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(lim″fi-dē′mă) [lymph + edema] An abnormal accumulation of tissue fluid in the interstitial spaces due to the removal of lymph nodes or to the blockage or destruction of lymphatics. Stagnant flow of tissue fluid through body structures may make them prone to infections that are difficult to treat; as a result lymphedematous limbs should be protected from cuts, scratches, burns, and blood drawing. SEE: illus.





SEE: lymphatic blockade; elephantiasis; lymphedema pump.

CAUSES: Common causes of lymphedema include neoplastic obstruction of lymphatic flow (as in the axilla, in metastatic breast cancer); postoperative interference with lymphatic flow (after axillary dissection); infectious blockade of lymphatics (in filariasis); radiation damage to lymphatics (after treatment of pelvic, breast, or lung cancers). All of these are secondary (acquired) lymphedemas. Rarely, lymphedema also may occur congenitally (Milroy disease), or develop at the onset of puberty or during adulthood from an unknown cause that may be related to vascular anomalies (primary lymphedema). In the U.S. and other developed countries, the leading cause of secondary lymphedema is surgical or radiation therapy for cancer, esp. if accompanied by lymph node dissection.

SYMPTOMS AND SIGNS: Symptoms of lymphedema include a feeling of heaviness, tiredness, aching, weakness, and fullness in a limb that impairs flexibility or interferes with the wearing of jewelry, watches, or clothing.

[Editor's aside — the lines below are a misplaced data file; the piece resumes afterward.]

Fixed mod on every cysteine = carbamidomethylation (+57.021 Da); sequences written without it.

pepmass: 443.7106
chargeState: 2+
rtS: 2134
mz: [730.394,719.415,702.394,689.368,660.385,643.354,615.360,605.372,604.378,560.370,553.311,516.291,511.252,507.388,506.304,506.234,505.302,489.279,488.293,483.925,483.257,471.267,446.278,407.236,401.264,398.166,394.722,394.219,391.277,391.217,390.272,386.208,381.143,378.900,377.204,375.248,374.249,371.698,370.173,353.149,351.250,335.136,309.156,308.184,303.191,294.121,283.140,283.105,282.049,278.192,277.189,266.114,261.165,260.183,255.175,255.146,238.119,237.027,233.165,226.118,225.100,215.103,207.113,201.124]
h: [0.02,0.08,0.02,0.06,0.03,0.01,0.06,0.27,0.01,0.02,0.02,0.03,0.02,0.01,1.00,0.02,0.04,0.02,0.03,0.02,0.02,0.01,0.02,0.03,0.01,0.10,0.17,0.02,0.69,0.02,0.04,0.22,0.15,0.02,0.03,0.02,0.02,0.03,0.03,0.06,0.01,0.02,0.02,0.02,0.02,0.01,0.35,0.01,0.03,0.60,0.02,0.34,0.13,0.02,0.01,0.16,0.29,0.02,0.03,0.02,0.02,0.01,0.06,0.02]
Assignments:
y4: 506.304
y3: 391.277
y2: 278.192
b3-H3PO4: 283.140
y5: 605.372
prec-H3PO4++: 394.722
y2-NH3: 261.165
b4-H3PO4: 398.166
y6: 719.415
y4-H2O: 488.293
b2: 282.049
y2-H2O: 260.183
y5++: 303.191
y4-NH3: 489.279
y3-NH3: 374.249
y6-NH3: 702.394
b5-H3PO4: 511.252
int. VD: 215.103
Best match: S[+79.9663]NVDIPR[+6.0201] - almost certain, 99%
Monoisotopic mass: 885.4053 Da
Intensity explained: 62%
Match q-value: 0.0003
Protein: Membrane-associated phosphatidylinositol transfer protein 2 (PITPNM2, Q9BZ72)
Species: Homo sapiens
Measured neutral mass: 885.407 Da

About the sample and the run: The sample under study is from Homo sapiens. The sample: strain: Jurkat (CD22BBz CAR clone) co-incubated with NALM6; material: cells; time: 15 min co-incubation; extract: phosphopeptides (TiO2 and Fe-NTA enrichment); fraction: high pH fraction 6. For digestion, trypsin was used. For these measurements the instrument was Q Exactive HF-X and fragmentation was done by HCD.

DIAGNOSIS: The clinical appearance of affected limbs is diagnostic.

Lymphedema occurs in four stages, 0 to 3: 0) the subclinical stage in which lymph transport is known to be im paired, but no signs or symptoms are obvious (this stage may last for years); 1) soft tissue with pitting edema; swelling decreases with elevation; 2) swollen tissue but firmer and thus may not show pitting; edema does not resolve completely with elevation; and 3) grossly enlarged and misshapen limb; skin breakdown and infection often occur.

PREVENTION: Surgical techniques that spare lymphatic drainage and the integrity of uninvolved lymph nodes reduce the incidence of postoperative lymphedema, e.g., in patients with breast cancer who undergo axillary dissection to remove tumor that has spread to neighboring lymph nodes.

TREATMENT: Postoperative physical therapy reduces the severity of lymphedema, as do lymphatic drainage techniques and bandages and clothes that compress the limb. Drugs such as antibiotics, anticoagulants or diuretics are not effective.

PATIENT CARE: A combination of manual lymphatic drainage, compression devices, and protection of the affected limb can make a positive difference in a patient's quality of life. Patient management by physiatrists, other physicians experienced in lymphedema care, certified nurses, and therapists is crucial. Careful measurement of the affected limb with comparison to its opposite and diagnostic testing help to rule out ...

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